May 12th, 2004


Heave a sigh of relief, everyone: my sister's thesis is finally in!

The final product ended up being a lot more artistic and a lot less anthropological than she'd originally intended, and, frankly, it's a really good piece. It gets at the ease of looking at Cuba as a cliche or of only seeing what you want to see. She takes three different tacks - a documentary piece, some fiction, and excerpts from her journals - to show how no single way of looking at Cuba gets at the whole story. I'm really proud of her for getting it done.

Of course, I wish there had been less stress and agony along the way. I've got two moments competing for least-favorite status. The first: two nights before her thesis is due, I call her to ask what she's working on. "Oh," she says, "I'm in the computer lab scanning more photos, because I didn't think the ones I had were quite right." I was very proud of myself: I was very calm. I just asked her, calmly and quietly, whether not having those photos was going to prevent her from getting her thesis done - and since that clearly wasn't the case, her job was to get her ass home and work on finishing the things that would prevent her from being able to hand in a finished thesis. Then there was the moment, the day her thesis was due, when she got stuck at Kinkos waiting for them to print her file. I called her and told her to just hand it in on CD, and get them the printout in the morning - but she completely ignored me, and instead waited at Kinkos until long after the deadline for handing in her thesis had passed. (She ended up getting it in a day late, but it looks like they accepted it anyhow.)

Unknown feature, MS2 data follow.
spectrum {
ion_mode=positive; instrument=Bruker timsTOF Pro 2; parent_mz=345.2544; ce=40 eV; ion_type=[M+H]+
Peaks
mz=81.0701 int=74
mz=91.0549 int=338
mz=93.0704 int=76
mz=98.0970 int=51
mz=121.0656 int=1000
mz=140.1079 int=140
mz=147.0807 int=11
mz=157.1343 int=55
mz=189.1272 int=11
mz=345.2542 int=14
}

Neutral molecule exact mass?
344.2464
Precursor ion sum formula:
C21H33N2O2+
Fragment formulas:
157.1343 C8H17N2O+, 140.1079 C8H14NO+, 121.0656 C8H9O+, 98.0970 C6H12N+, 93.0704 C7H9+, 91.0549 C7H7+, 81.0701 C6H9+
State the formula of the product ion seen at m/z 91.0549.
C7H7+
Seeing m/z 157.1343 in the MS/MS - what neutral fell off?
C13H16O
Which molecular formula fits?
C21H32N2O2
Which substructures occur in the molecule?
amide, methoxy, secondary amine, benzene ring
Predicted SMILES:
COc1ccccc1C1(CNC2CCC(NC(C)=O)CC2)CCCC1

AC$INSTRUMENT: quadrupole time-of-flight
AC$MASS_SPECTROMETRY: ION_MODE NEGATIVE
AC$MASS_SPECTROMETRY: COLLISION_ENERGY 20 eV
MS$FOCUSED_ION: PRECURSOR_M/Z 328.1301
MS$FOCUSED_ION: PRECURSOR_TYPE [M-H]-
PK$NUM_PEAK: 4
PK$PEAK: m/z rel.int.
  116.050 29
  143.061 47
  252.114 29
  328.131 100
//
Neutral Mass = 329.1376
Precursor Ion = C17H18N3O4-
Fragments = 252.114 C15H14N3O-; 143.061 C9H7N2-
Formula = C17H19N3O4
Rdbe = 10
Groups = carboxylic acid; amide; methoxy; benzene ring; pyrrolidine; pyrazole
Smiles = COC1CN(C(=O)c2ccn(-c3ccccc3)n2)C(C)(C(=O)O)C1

So there's the grumbling: I spent a lot of time being frustrated, but mostly I'm proud of her. She's a great photographer and an even better writer, and I can't wait to see what she does next.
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For Your To-Do List

First, go visit The Infinite Cat Project.

Then, if you live in New York, get yourself to the Whitney Biennial, which is going on until May 30. As with most exhibitions of modern art, there was a lot of utter crap and a lot more that I was more than a little dubious about. But it's worth the admission fee for one piece alone: Yayoi Kusama's Fireflies on the Water, an installation which feels, quite literally, like being in heaven. I can't describe it adequately. Go and see it. You'll want to go in several times.

Ernesto Caivano's delicate, obsessive drawings; Glenn Kaino's giant zen garden; Amy Cutler's fable-like, disturbing gouaches; and Zak Smith's obsessively brilliant paintings of what happens on each page of Pynchon's Gravity's Rainbow - all 755 of them - are also more than worth the trip. Unlike the last Biennal and the Whitney's superbly disappointing "digital art" show, there's more than enough here to enjoy. So what are you waiting for?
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